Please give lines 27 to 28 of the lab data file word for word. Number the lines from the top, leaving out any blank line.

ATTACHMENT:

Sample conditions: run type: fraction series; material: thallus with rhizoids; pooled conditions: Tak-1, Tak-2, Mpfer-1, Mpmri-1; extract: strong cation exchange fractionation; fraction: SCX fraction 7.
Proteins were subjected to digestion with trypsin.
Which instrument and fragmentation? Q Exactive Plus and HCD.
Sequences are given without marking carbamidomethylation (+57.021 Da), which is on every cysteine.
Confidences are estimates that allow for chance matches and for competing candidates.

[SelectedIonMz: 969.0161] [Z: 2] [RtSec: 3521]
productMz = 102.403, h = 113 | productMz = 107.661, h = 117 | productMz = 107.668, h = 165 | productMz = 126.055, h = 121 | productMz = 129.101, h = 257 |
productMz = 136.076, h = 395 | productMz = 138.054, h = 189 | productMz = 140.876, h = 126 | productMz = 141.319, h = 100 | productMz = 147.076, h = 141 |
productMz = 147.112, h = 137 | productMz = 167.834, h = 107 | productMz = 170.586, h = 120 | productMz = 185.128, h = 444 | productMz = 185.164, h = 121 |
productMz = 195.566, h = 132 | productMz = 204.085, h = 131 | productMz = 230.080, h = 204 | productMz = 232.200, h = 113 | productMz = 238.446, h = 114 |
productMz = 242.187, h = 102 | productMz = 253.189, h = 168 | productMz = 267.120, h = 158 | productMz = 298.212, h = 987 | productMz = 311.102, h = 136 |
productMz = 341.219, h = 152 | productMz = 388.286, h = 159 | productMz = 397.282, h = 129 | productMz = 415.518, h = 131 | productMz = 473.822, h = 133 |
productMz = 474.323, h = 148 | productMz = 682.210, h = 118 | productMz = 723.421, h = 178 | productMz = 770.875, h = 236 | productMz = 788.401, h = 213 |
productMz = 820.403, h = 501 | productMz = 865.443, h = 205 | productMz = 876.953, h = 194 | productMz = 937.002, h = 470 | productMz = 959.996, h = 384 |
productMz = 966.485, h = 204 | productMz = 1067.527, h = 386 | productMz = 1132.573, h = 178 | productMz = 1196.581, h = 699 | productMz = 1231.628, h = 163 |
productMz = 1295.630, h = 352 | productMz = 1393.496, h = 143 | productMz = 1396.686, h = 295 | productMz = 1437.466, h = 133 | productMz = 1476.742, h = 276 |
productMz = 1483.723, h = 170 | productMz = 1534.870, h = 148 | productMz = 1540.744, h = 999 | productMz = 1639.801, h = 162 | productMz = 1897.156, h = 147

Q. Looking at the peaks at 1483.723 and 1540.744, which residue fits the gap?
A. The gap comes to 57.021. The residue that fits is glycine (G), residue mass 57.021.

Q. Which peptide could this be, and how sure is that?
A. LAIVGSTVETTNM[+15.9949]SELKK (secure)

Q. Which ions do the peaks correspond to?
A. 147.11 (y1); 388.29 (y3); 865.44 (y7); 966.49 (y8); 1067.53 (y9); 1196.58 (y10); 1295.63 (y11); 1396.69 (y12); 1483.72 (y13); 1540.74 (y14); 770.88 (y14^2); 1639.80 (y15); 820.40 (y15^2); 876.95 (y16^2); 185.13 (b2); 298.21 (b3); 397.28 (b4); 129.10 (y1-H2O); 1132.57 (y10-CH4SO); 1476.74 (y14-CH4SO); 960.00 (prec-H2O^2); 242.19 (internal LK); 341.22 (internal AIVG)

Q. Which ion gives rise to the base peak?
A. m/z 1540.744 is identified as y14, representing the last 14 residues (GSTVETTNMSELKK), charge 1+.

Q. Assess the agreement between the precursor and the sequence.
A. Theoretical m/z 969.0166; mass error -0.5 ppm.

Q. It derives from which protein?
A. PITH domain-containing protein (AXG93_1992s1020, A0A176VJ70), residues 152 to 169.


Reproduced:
A. Theoretical m/z 969.0166; mass error -0.5 ppm.

Q. It derives from which protein?